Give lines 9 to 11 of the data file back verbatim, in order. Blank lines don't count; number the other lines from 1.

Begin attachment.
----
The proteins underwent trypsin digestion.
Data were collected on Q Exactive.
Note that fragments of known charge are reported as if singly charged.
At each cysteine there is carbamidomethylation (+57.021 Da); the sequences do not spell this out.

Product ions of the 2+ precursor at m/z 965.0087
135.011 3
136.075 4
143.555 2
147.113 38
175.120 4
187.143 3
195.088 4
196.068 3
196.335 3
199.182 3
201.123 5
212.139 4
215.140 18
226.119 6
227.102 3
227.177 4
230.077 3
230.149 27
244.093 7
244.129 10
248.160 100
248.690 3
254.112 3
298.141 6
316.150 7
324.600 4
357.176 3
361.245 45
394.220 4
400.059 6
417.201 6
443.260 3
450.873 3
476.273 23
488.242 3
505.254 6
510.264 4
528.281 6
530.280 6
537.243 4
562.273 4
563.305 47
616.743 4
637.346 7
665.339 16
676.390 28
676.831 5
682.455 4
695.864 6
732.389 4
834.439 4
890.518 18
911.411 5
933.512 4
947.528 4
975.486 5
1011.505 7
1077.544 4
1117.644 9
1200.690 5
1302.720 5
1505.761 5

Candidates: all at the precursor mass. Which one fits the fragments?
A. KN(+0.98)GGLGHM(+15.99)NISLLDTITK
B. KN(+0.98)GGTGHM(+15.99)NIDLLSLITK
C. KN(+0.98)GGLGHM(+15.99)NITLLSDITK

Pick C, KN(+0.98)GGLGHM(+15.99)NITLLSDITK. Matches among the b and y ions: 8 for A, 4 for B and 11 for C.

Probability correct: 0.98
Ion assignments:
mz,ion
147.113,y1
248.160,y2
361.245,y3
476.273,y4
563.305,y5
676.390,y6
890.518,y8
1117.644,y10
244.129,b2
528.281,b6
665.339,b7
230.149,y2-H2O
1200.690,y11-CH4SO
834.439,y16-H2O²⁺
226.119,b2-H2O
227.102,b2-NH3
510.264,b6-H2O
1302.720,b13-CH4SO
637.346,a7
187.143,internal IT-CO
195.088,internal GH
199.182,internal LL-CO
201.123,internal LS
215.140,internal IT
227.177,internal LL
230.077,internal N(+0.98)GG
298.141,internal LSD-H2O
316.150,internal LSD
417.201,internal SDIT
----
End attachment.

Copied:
147.113 38
175.120 4
187.143 3